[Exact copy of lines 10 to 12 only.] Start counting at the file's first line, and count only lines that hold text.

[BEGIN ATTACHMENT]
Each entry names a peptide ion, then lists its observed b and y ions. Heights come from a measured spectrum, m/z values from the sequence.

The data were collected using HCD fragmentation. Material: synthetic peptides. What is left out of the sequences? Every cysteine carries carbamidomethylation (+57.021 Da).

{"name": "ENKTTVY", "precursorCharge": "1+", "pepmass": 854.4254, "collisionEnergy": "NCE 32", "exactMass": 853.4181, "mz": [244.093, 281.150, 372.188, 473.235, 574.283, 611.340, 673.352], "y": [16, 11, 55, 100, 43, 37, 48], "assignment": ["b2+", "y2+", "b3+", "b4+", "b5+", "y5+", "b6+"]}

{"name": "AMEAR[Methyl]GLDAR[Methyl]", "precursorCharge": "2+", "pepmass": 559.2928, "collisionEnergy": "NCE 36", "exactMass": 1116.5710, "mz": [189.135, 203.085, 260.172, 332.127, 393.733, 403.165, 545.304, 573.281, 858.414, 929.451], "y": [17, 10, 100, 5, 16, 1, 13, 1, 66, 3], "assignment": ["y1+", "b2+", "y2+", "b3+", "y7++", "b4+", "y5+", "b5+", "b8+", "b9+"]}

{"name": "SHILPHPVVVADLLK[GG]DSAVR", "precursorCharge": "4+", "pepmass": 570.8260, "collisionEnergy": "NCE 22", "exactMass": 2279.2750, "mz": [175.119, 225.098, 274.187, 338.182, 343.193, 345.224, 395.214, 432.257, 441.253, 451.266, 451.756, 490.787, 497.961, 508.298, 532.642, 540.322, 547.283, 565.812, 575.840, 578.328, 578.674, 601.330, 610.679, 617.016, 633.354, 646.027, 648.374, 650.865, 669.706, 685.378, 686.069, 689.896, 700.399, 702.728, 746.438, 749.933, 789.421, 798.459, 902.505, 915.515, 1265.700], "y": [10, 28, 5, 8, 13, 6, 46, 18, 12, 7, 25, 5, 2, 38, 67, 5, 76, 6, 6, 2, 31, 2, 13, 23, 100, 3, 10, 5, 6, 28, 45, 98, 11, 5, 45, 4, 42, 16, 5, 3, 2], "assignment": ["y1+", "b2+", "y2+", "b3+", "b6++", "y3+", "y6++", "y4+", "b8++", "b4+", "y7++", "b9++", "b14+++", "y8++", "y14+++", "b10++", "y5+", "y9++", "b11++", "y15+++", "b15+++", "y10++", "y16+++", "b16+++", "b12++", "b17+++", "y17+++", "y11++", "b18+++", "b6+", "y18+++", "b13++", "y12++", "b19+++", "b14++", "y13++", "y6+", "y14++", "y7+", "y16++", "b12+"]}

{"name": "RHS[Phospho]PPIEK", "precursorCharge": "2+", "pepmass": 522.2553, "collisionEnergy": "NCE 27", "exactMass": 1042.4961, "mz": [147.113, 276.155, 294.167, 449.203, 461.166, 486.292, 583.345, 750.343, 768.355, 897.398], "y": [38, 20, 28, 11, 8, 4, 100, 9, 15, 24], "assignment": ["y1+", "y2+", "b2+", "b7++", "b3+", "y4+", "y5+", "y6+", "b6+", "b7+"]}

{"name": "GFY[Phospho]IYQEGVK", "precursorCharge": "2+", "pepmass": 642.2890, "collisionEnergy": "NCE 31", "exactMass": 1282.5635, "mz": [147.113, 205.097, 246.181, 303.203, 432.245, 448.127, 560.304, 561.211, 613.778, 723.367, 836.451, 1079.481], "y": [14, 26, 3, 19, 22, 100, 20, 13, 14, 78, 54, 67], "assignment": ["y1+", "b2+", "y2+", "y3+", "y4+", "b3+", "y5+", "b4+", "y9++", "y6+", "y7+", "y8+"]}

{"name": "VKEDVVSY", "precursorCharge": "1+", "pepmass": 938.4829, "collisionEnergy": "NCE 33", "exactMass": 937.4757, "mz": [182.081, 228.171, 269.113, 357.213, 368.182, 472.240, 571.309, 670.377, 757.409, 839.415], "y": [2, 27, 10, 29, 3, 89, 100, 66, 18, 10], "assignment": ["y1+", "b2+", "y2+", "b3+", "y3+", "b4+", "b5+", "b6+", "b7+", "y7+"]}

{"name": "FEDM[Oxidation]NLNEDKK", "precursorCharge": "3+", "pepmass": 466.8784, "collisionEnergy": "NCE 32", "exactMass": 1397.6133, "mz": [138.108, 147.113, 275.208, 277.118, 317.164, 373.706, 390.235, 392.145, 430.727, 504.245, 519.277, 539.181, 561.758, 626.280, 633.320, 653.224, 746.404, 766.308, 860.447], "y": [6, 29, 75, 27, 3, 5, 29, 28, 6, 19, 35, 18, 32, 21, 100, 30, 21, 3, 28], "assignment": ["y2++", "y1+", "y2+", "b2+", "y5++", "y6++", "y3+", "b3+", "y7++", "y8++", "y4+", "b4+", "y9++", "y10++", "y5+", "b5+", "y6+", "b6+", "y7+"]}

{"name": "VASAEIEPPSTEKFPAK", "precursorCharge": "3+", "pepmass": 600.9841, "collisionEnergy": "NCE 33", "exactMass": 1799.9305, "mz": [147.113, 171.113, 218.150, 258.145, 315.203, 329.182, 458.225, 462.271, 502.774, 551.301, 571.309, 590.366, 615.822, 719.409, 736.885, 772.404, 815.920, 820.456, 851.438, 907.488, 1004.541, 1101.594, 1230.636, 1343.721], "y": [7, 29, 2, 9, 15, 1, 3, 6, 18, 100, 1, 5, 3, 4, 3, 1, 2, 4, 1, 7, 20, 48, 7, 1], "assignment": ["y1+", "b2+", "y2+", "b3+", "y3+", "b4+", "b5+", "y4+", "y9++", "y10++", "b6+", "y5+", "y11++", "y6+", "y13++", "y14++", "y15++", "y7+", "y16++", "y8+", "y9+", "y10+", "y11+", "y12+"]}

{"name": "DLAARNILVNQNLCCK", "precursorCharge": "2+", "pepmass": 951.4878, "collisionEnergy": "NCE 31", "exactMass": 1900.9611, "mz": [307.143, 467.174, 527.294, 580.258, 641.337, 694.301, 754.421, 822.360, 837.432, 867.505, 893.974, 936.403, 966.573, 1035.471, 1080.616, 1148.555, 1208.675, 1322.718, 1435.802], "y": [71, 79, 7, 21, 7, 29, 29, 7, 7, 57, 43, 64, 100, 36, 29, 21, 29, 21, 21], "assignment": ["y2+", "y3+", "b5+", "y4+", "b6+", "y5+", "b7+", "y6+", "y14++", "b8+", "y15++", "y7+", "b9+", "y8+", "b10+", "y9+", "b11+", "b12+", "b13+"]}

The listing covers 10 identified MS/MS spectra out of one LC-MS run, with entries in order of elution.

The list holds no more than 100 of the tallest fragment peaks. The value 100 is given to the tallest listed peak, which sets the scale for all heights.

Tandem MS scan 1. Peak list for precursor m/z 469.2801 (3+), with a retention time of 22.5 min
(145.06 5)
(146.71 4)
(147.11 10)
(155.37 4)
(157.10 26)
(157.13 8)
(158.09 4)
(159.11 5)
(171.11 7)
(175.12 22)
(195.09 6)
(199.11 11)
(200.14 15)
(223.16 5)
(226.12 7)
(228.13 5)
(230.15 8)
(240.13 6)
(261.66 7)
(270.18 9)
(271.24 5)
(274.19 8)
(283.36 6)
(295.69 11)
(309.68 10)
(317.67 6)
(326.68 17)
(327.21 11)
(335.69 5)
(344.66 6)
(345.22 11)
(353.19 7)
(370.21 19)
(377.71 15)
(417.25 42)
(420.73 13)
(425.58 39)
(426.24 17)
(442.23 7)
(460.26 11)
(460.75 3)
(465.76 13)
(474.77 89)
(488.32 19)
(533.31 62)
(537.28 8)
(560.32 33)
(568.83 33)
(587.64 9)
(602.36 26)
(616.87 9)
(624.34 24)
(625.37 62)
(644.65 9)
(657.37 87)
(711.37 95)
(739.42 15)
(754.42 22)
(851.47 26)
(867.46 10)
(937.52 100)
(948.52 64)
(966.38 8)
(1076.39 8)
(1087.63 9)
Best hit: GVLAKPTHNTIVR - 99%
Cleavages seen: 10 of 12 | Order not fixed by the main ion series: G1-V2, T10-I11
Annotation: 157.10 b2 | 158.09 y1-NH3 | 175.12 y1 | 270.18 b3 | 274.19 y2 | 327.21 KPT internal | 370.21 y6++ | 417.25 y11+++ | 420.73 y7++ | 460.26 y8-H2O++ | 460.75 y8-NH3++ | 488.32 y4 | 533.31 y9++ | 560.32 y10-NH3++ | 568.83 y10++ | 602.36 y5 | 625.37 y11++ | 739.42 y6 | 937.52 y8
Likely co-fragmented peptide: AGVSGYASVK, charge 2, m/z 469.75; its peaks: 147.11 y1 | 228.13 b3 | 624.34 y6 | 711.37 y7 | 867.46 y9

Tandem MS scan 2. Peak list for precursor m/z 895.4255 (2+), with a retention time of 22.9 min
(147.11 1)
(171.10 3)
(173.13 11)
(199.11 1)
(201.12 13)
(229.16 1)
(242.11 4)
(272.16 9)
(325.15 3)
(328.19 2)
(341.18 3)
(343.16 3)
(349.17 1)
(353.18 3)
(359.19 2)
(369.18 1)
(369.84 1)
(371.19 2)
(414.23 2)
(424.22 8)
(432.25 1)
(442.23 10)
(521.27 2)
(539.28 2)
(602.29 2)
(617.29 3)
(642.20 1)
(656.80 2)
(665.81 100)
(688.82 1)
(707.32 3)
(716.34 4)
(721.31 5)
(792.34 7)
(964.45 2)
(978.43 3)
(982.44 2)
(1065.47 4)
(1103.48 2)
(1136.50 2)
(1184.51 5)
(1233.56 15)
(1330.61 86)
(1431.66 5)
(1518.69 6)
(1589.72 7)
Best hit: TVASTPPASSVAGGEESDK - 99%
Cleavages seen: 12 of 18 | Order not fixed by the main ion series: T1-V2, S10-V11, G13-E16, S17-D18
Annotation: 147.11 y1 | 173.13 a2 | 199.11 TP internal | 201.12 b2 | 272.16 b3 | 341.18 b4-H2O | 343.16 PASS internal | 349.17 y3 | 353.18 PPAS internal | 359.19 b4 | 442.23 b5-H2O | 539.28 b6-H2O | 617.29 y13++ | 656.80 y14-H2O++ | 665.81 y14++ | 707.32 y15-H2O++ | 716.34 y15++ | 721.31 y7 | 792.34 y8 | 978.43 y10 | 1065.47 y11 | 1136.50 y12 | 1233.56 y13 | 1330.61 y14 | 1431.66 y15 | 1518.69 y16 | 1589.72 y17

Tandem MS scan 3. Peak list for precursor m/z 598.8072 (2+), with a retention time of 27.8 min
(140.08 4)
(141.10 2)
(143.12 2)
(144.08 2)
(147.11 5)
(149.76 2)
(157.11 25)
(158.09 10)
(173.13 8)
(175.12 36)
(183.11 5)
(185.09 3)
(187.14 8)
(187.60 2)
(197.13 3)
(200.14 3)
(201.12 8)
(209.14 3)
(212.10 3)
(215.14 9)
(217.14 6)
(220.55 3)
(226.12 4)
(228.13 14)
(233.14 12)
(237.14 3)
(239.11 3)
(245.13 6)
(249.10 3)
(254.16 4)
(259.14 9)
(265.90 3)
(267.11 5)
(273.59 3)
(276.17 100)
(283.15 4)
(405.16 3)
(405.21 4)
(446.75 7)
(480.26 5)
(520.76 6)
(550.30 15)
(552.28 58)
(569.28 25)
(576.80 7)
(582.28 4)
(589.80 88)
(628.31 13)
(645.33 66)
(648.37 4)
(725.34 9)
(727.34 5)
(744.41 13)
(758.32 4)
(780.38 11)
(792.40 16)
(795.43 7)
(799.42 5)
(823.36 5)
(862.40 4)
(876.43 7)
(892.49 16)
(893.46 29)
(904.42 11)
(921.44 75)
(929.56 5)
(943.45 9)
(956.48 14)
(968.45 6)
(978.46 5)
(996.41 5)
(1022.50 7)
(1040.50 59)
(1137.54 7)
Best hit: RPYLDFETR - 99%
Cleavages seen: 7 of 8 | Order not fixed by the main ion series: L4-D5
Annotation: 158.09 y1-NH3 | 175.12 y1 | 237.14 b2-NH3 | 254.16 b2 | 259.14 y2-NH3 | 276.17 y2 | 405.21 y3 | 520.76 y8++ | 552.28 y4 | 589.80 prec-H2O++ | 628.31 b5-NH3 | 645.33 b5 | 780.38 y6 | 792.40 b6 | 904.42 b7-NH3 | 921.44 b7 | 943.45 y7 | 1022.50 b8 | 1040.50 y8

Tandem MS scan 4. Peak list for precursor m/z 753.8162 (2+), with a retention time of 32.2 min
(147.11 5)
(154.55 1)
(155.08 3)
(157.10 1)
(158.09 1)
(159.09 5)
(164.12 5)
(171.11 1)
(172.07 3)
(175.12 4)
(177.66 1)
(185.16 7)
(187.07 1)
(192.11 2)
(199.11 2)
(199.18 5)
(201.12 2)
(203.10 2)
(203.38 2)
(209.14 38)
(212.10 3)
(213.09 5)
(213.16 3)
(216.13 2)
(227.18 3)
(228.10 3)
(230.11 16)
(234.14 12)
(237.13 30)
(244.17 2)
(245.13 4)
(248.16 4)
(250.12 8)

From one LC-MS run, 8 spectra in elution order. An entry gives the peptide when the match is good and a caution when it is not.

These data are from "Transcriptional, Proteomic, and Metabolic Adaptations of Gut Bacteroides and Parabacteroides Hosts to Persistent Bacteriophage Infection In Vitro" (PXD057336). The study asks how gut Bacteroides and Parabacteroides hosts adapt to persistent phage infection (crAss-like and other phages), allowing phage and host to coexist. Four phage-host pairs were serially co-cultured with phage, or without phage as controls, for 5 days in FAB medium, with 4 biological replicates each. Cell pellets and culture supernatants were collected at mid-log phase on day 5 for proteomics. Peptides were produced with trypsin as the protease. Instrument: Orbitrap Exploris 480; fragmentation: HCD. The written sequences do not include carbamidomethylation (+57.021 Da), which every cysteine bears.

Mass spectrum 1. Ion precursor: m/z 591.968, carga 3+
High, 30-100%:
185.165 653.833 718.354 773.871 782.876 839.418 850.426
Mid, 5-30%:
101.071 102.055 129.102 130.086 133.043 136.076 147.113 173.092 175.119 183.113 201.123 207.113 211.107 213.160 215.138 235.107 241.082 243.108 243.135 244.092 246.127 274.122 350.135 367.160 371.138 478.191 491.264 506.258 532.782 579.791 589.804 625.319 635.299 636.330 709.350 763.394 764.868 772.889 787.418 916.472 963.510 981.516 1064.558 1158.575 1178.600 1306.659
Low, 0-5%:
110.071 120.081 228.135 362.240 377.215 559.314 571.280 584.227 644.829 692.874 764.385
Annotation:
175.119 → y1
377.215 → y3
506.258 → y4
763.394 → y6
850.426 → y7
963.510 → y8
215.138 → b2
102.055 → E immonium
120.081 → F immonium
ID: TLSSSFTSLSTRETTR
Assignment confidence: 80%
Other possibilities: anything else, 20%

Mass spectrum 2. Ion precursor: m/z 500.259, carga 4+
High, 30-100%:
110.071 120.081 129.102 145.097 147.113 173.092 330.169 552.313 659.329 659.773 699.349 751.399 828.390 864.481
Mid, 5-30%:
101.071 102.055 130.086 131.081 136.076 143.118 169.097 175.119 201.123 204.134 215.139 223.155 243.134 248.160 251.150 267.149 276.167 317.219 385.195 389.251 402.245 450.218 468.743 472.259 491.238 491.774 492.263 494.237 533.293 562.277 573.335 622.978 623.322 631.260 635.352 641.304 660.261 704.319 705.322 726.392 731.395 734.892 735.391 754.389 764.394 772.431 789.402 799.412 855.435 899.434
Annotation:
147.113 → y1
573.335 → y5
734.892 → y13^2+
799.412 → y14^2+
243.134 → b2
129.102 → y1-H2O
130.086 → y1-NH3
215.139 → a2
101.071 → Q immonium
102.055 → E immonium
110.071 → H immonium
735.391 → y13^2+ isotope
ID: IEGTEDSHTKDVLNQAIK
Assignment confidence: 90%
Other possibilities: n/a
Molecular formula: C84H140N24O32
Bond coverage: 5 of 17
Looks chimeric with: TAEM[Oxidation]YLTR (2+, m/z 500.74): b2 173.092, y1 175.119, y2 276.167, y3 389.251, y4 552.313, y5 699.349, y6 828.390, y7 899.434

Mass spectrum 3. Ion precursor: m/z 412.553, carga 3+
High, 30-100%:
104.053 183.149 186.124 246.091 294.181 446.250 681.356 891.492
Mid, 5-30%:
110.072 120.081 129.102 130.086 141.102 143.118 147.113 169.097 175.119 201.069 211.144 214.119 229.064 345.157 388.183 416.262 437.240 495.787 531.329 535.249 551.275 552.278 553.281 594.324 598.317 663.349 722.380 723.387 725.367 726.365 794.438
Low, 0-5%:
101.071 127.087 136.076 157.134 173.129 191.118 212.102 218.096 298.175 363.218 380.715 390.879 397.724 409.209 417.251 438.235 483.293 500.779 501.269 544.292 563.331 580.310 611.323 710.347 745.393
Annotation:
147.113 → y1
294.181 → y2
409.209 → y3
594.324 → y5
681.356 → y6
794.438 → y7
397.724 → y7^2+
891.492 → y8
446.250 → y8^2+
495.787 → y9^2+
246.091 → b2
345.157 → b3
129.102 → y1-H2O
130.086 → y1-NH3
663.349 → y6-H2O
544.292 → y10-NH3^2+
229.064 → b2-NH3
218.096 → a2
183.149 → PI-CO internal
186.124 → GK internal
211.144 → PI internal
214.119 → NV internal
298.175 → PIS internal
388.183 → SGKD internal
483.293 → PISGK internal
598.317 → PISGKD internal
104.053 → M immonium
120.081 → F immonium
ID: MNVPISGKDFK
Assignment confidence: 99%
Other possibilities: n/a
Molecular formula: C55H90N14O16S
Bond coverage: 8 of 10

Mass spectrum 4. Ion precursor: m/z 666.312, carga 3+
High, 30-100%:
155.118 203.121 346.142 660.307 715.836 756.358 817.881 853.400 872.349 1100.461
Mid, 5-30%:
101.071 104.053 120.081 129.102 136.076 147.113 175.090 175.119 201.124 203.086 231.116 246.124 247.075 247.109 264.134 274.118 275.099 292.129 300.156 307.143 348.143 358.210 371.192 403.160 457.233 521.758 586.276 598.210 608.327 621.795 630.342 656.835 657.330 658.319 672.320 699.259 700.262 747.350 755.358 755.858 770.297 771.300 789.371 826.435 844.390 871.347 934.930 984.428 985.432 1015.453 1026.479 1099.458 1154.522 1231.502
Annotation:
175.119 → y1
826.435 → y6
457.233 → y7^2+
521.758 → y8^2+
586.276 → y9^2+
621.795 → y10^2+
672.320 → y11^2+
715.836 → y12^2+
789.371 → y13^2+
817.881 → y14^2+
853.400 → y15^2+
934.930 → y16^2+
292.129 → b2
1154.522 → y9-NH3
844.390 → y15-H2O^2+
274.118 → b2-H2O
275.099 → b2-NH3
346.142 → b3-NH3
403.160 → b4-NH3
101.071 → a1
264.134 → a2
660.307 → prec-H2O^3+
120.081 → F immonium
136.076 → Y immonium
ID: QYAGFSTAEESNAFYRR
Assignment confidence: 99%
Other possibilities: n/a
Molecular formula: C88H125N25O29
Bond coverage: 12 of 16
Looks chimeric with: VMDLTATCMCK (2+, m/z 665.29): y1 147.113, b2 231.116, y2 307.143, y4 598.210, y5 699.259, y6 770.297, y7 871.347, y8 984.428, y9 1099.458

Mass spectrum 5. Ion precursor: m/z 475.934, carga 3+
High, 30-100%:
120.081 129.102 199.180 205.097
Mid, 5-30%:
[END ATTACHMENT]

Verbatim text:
{"name": "VASAEIEPPSTEKFPAK", "precursorCharge": "3+", "pepmass": 600.9841, "collisionEnergy": "NCE 33", "exactMass": 1799.9305, "mz": [147.113, 171.113, 218.150, 258.145, 315.203, 329.182, 458.225, 462.271, 502.774, 551.301, 571.309, 590.366, 615.822, 719.409, 736.885, 772.404, 815.920, 820.456, 851.438, 907.488, 1004.541, 1101.594, 1230.636, 1343.721], "y": [7, 29, 2, 9, 15, 1, 3, 6, 18, 100, 1, 5, 3, 4, 3, 1, 2, 4, 1, 7, 20, 48, 7, 1], "assignment": ["y1+", "b2+", "y2+", "b3+", "y3+", "b4+", "b5+", "y4+", "y9++", "y10++", "b6+", "y5+", "y11++", "y6+", "y13++", "y14++", "y15++", "y7+", "y16++", "y8+", "y9+", "y10+", "y11+", "y12+"]}

{"name": "DLAARNILVNQNLCCK", "precursorCharge": "2+", "pepmass": 951.4878, "collisionEnergy": "NCE 31", "exactMass": 1900.9611, "mz": [307.143, 467.174, 527.294, 580.258, 641.337, 694.301, 754.421, 822.360, 837.432, 867.505, 893.974, 936.403, 966.573, 1035.471, 1080.616, 1148.555, 1208.675, 1322.718, 1435.802], "y": [71, 79, 7, 21, 7, 29, 29, 7, 7, 57, 43, 64, 100, 36, 29, 21, 29, 21, 21], "assignment": ["y2+", "y3+", "b5+", "y4+", "b6+", "y5+", "b7+", "y6+", "y14++", "b8+", "y15++", "y7+", "b9+", "y8+", "b10+", "y9+", "b11+", "b12+", "b13+"]}

The listing covers 10 identified MS/MS spectra out of one LC-MS run, with entries in order of elution.